An Eyeful of Sound: Top Five Multisensory Performances

Friday, January 17, 2014

A patron of the London-based organization BitterSuite listens to Rachmaninoff A patron of the London-based organization BitterSuite listens to Rachmaninoff (BitterSuite)

Throughout human history, cultural thinkers have tried to find connections between the five senses. In ancient Greece, Aristotle associated colors with sounds. The neurological phenomenon Synethesia causes people to taste colors, see sounds and experience occurrences through difference senses.

Even those of us who aren’t synesthetes have been shown to exhibit less pronounced, but similar associations in our experiences, such as combining music and color. Knowingly or not, composers and performers have exploited this phenomenon. Here are our top five examples:

1. Debussy that Tickles

BitterSuite, a London-based organization, has been presenting concerts meant to titillate all the senses. Its most recent performance of the Debussy String Quartet paired soda, tickling and scent-soaked scarves along with different movements to enhance the audience experience. The Guardian’s Lyndsey Winship found the extrasensory stimulations heightened her experience, holding her attention more than usual throughout the performance.

 

2. A "Scent Opera"

Taking a queue from 1950s Smell-o-Vision, "GreenAria: A ScentOpera" debuted in 2007 as part of the Guggenheim's Works and Process series. Nico Muhly and Valgeir Sigurdsson composed the score, Stewart Matthew provided lyrics and direction, and the French perfumier Christophe Laudamiel collaborated on the piece. Laudamiel created 30 distinct scents, which became the characters of the opera, that emanated out of a specially manufactured scent microphone.

 

3.  Scriabin's Psychedelic Display

Almost one century earlier Alexander Scriabin associated colors to musical notes, so far as to create a color organ that would project hues for the audience to appreciate. His symphony, “Prometheus: A Poem of Fire” was written with a "counterpoint of light." However, the piece was rarely performed with its accompanying visual display, even during Scriabin’s lifetime.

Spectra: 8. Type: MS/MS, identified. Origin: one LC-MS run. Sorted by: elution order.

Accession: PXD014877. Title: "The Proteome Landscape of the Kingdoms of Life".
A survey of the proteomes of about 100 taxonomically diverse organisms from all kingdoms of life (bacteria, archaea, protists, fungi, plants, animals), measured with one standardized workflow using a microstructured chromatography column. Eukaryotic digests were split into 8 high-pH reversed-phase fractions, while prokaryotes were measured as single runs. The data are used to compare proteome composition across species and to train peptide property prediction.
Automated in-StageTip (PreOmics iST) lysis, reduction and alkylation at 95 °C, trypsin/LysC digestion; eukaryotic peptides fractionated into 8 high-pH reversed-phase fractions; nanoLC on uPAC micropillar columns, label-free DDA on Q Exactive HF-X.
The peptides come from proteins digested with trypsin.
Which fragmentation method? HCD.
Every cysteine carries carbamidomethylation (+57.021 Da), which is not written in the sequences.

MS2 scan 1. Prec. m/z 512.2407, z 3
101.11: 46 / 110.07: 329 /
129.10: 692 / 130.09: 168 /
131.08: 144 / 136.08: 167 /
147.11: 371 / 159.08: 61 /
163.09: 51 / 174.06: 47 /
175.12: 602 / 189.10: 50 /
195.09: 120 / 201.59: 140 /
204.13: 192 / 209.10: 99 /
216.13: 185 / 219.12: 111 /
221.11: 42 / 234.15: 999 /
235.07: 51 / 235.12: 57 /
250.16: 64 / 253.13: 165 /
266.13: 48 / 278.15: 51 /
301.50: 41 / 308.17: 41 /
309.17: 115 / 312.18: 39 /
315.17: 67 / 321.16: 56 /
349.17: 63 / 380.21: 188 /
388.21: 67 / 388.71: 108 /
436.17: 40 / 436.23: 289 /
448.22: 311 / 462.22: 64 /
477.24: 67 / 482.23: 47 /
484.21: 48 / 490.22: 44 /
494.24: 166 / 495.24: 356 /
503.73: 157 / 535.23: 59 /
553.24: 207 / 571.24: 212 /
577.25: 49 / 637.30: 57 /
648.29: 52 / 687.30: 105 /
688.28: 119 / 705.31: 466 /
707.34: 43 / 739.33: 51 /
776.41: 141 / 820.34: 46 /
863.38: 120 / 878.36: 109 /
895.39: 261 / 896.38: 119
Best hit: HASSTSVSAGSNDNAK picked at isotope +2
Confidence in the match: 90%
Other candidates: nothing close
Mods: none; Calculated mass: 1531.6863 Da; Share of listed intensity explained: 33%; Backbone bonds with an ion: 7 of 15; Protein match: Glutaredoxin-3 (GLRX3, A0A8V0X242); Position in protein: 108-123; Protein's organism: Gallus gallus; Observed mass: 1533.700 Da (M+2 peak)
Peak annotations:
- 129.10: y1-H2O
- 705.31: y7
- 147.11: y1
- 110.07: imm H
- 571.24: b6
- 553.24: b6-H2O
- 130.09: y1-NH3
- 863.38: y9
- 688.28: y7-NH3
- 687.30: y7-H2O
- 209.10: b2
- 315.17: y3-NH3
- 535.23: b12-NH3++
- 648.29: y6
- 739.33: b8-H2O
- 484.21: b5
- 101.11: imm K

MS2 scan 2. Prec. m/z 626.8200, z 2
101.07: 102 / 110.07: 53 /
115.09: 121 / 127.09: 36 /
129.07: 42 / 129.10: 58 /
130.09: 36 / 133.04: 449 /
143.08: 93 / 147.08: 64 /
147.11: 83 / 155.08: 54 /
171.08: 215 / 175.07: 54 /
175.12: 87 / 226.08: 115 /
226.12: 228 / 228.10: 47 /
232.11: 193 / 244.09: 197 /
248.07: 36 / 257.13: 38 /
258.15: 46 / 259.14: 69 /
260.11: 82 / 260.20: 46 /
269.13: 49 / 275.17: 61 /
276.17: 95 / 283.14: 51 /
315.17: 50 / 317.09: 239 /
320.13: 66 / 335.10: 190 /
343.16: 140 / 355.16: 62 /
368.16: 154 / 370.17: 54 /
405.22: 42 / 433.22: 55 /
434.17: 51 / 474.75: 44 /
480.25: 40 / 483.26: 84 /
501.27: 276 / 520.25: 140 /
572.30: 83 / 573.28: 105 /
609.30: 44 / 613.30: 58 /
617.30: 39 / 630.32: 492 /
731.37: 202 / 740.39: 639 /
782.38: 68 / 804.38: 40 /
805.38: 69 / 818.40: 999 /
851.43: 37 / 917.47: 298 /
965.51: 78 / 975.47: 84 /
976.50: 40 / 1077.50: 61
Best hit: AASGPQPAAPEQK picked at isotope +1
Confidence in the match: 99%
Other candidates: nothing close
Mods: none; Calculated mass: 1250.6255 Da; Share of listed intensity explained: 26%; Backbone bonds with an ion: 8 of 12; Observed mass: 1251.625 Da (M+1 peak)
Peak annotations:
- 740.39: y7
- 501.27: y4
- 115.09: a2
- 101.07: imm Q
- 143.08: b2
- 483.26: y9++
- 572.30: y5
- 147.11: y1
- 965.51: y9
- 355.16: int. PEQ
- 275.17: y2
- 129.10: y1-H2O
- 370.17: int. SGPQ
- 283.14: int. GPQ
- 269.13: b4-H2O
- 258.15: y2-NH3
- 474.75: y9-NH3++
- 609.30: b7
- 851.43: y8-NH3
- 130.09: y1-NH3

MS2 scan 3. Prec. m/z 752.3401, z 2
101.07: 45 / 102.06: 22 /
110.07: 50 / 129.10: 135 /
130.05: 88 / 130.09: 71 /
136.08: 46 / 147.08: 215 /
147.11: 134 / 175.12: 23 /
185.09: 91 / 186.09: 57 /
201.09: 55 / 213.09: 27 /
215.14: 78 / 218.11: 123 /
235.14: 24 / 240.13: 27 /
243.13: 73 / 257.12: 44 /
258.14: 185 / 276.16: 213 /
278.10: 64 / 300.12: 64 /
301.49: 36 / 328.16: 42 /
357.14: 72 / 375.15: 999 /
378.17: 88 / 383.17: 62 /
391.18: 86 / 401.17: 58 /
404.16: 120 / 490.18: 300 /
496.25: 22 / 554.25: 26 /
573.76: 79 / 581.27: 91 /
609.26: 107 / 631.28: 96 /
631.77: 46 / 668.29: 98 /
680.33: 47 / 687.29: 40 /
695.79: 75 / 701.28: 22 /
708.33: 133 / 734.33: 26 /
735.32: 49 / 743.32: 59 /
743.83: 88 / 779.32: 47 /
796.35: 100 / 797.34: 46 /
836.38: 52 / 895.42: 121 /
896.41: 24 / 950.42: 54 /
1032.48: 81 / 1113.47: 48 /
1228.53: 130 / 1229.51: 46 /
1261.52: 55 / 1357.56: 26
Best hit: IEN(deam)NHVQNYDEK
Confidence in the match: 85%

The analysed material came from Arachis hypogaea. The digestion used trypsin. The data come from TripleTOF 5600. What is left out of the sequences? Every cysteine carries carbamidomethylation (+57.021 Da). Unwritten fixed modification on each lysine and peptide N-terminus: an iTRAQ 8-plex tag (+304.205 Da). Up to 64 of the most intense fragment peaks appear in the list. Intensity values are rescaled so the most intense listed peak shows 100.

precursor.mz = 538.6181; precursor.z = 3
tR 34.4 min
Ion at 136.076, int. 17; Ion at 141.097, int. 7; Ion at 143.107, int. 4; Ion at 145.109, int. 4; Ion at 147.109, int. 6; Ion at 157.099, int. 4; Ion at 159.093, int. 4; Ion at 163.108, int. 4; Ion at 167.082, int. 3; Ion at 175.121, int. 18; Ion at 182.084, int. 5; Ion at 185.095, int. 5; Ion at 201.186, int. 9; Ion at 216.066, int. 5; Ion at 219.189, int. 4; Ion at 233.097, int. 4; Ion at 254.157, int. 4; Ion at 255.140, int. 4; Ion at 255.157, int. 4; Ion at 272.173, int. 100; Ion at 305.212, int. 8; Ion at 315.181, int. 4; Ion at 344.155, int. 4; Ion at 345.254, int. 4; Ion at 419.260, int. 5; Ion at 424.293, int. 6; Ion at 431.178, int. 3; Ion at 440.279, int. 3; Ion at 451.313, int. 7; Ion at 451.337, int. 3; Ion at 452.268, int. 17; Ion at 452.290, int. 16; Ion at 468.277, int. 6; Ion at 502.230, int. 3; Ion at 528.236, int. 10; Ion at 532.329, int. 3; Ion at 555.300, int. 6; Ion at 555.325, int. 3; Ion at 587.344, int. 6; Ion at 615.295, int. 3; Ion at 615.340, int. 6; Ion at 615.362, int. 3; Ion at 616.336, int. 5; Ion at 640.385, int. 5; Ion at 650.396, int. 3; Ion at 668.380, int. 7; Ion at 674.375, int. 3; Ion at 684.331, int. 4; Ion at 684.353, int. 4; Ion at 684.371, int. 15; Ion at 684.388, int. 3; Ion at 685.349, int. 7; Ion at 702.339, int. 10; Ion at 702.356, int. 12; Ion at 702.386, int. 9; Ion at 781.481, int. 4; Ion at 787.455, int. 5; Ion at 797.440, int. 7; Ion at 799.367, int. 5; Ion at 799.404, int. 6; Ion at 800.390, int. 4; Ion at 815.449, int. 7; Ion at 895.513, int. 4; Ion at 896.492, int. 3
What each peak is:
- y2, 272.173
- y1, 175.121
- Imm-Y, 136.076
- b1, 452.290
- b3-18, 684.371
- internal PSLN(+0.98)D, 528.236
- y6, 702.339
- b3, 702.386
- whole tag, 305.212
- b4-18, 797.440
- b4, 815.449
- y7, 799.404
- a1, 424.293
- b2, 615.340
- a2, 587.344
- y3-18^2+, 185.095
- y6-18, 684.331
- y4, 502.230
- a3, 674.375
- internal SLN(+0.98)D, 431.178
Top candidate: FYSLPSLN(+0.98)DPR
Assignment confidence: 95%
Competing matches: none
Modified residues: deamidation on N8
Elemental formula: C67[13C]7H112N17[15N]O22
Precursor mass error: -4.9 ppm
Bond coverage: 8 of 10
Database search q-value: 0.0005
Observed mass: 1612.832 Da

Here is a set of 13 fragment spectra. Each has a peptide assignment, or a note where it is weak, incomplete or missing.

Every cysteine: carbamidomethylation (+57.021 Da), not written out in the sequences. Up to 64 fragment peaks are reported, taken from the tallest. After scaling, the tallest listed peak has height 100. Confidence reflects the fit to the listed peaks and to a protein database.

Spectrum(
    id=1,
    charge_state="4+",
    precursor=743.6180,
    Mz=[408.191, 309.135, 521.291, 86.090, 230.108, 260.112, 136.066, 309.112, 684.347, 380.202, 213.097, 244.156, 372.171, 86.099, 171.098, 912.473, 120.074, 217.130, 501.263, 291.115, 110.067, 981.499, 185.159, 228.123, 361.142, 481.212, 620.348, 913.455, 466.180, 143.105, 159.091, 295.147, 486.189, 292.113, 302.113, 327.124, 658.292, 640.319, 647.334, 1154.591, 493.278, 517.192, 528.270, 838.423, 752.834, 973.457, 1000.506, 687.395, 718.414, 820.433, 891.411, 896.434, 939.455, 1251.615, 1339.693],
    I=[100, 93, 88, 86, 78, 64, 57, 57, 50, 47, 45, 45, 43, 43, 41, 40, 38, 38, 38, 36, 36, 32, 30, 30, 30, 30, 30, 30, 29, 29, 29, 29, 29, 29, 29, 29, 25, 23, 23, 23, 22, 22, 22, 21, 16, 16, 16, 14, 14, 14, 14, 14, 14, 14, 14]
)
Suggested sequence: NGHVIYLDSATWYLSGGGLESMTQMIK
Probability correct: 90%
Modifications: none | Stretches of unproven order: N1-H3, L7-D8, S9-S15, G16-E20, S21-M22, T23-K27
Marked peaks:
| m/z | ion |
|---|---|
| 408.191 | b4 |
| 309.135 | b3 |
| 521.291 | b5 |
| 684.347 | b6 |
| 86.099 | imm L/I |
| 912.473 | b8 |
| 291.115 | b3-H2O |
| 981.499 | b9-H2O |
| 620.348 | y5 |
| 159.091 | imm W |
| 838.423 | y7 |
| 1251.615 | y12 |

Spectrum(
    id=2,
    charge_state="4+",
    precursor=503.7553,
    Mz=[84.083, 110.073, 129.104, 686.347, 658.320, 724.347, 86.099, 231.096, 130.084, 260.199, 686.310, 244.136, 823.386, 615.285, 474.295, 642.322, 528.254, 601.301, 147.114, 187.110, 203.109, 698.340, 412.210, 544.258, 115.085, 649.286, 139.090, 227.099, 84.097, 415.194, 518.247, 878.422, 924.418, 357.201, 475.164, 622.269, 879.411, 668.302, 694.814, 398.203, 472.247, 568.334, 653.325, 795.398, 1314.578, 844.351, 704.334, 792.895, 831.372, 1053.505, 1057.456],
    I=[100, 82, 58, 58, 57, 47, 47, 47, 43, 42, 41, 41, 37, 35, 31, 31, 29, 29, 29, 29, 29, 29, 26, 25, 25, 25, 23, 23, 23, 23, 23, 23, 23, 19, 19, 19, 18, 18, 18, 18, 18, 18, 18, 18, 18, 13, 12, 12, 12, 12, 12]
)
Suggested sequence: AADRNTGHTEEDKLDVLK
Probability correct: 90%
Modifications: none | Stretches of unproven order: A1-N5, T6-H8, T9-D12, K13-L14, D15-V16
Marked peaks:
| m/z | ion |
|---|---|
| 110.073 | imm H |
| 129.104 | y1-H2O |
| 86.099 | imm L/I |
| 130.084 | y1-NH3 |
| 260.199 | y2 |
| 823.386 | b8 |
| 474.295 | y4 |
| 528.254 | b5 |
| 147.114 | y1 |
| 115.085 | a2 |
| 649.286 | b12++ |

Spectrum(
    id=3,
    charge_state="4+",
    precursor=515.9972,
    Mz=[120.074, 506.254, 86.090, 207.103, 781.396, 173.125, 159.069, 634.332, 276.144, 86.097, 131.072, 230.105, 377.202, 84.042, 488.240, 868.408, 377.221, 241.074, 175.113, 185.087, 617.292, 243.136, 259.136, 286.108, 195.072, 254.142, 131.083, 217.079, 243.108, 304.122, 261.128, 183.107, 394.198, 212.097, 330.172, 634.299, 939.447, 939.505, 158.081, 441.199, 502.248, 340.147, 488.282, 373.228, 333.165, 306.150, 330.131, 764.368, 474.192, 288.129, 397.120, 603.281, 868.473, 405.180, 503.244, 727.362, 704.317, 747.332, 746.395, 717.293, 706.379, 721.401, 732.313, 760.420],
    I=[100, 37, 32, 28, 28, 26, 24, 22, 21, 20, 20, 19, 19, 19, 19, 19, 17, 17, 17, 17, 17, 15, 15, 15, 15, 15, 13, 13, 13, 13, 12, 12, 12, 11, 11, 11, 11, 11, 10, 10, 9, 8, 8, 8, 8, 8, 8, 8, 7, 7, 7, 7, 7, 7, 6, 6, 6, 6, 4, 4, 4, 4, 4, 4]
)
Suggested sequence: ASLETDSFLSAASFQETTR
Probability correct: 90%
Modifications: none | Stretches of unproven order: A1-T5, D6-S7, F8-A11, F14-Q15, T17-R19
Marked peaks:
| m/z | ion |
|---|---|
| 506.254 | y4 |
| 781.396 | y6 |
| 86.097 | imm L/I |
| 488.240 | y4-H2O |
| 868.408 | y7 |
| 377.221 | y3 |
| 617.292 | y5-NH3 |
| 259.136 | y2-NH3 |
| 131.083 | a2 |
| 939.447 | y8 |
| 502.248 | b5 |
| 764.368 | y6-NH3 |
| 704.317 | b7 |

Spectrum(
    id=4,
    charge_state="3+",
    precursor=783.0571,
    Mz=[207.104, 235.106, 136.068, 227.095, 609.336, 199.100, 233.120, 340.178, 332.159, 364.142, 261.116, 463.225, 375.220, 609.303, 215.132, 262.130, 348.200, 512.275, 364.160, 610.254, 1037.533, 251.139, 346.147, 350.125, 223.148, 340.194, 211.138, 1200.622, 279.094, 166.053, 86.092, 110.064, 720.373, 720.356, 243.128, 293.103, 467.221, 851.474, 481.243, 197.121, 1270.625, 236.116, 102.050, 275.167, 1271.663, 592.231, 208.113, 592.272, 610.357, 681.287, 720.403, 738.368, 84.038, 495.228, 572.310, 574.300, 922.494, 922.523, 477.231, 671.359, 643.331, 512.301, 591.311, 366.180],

4. The Ocular Harpsichord

The combination of color with sound dates back to the early 18th century, when the Jesuit priest and mathematician Father Louis Bertand Castel invented the Ocular Harpsichord. The instrument associated the seven notes of the Western scale to a particular color so that a pulley system would lift up a curtain on one of 60 stained-glass panes for each note that was struck. The harpsichord was so popular that it inspired works by Georg Philipp Telemann.

 

5. Food Operas in Boston

More recently, the composer Ben Houge has collaborated with the Boston-based chef James Bond on a series of Food Operas. Like a fully staged production, the dinner is choreographed to coincide with specific musical cues, which are emitted through speakers set at each setting. “The potential to link sound to food, scent, and the tactile sensations of the mouth creates an entirely new field of sensory interplay,” Houge wrote in an article for NewMusicBox. It helps that the operas themselves tend to hew toward culinary topics, such as sustainability, locally sourced produce and asparagus.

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Comments [1]

Michael from Topanga, CA

Hey, what if music were performed along with giant moving pictures of people talking and depictions of places outside the concert hall that, all strung together, told a kind of story while concertgoers consume a warm vegetable infused with hot air? How's that for a multi-sense experience! Let's call it a movie....

Jan. 19 2014 10:54 AM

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